ARTICLE 3. To see if the Town will vote to authorize and appropriate, borrow or transfer from available funds the sum of $50,000, or a greater or lesser amount, for the purpose of demolishing Aldrich Hall and garage, or take any other action in regards thereto.

ARTICLE 33.

I MOVE the Town vote to transfer from the Capital Equipment Needs Stabilization Fund $252,000 for the purpose of reducing the funding from tax levy for the fiscal year 2016 appropriations.

This balances the Town budget using $252,000 from stabilization. NOTE: this money was free cash previously put into stabilization.

ARTICLE 34.

I MOVE the Town vote to assess the amounts raised and appropriated under these articles and warrants on the estates and personal property of the Town of Granby.

This article authorizes the assessors to assess property and the tax collector to collect property taxes.

ARTICLE 33.

I MOVE the Town vote to transfer from the Capital Equipment Needs Stabilization Fund $252,000 for the purpose of reducing the funding from tax levy for the fiscal year 2016 appropriations.

This balances the Town budget using $252,000 from stabilization. NOTE: this money was free cash previously put into stabilization.

ARTICLE 34.

I MOVE the Town vote to assess the amounts raised and appropriated under these articles and warrants on the estates and personal property of the Town of Granby.

This article authorizes the assessors to assess property and the tax collector to collect property taxes.

An enterprise fund is a separate accounting and financial reporting mechanism for municipal services. Enterprise funds can be used for public utilities (solid waste, sewer), health care (ambulance), recreation, and transportation. Revenues and expenses are segregated into a fund, and financial statements are separate from all other governmental activities. Enterprise funds keep all expenses and revenue separate from the general fund. It’s also easier and clearer to account for receipts and expenses in an enterprise fund. It would also be illegal for the Town to take money from the sewer enterprise fund to pay for an unrelated cost, such as a police cruiser.

ARTICLE 29.

I MOVE the Town vote to raise and appropriate or transfer from available funds $376,937, or a greater or lesser amount, to operate the municipal solid waste department.

Wages                      $ 7,700
Expenses                 $ 365,237

   Capital                     $ 4,000
$376,937

and that $13,896 be raised from municipal solid waste receipts and $363,041 be raised from Tax Levy.

Enterprise Fund. Wages and capital cover any costs associated with collecting yard waste or other solid waste not accommodated by curbside pickup. The bulk of the money reflects the override for curbside pickup. This money is accounted for in an enterprise fund, dedicated solely to solid waste disposal.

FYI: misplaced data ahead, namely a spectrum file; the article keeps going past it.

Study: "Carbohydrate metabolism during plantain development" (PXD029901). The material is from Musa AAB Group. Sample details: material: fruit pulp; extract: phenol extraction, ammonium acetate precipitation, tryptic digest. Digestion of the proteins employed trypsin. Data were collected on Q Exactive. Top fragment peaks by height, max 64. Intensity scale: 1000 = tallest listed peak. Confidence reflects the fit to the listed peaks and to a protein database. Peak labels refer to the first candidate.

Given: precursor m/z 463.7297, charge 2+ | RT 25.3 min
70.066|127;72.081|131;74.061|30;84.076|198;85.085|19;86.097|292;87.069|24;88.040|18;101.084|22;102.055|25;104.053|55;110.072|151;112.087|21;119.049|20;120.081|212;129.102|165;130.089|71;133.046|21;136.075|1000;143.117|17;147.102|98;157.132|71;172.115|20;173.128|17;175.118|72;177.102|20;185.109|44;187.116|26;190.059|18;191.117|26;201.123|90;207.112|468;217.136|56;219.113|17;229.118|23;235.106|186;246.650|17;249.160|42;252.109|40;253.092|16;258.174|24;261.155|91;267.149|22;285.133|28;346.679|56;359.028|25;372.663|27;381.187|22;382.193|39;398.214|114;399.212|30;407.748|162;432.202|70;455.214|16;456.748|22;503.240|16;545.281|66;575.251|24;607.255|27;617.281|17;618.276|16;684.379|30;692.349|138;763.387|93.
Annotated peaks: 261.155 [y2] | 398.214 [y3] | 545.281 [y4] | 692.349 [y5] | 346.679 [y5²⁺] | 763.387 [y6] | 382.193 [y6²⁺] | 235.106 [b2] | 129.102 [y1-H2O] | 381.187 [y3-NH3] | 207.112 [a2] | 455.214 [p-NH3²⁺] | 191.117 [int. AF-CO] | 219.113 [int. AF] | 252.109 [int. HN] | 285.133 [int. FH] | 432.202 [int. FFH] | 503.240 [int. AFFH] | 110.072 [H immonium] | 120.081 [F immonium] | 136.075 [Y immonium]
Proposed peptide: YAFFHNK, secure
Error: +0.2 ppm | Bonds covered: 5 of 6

ARTICLE 30.

I MOVE the Town vote to raise and appropriate or transfer from available funds $193,564, or a greater or lesser amount, to operate the sewer department.

Wages                      $ 17,160
  Expenses                 $  117,072
Debt                          $   59,332

$193,564

and that $193,564 be raised from sewer receipts.

Enterprise Fund. department accounts for the sewer in the 5 Corners area and the community septic system in the Smith Avenue area. Although both are included in this motion, these two areas are accounted for separately and pay their own costs. Wages cover testing and service. The sewer, for example, requires daily testing that costs about $50 a day. Expenses cover sewage and everything else customers are billed for. Debt is debt service on the original projects.

ARTICLE 31.

I MOVE the Town vote to raise and appropriate or transfer from available funds $432,695, or a greater or lesser amount, to operate the ambulance department.

Wages                      $375,395

Expenses                     51,000
Capital                          6,300

$432,695

and that $256,465 be raised from ambulance receipts and $176,230 be raised from Tax Levy.

Enterprise Fund. Note that $256,465 is raised from payments from ambulance users. Wages are the big cost here. We are using $176,230 from taxes, which shows that the Town subsidizes ambulance service. 

Articles 13-28

These are the motions that will be read at Town Meeting. A short explanation follows. In some cases, I need more information. Feel free to ask questions. I’ll do my best to fill in the gaps.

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ARTICLE 13.

I MOVE the Town vote to transfer from available funds the sum of $421,690 authorized under Chapter 291 of the Acts of 2004 for highway construction and improvements defined under Chapter 90 of the General Laws.

Housekeeping Article. Chapter 90 funds are granted to cities and towns based on a formula. Town meeting must authorize the expenditure of them so we can use them on our roads.

 ARTICLE 14.

I MOVE the Town vote to appropriate as offset receipts fire permit fees in the amount of $1,420 for Forest Fire Warden Expense.

Housekeeping Article. These fees come from burning permits. They are spent on forest fire expenses. Town meeting must authorize the expenditure of this money.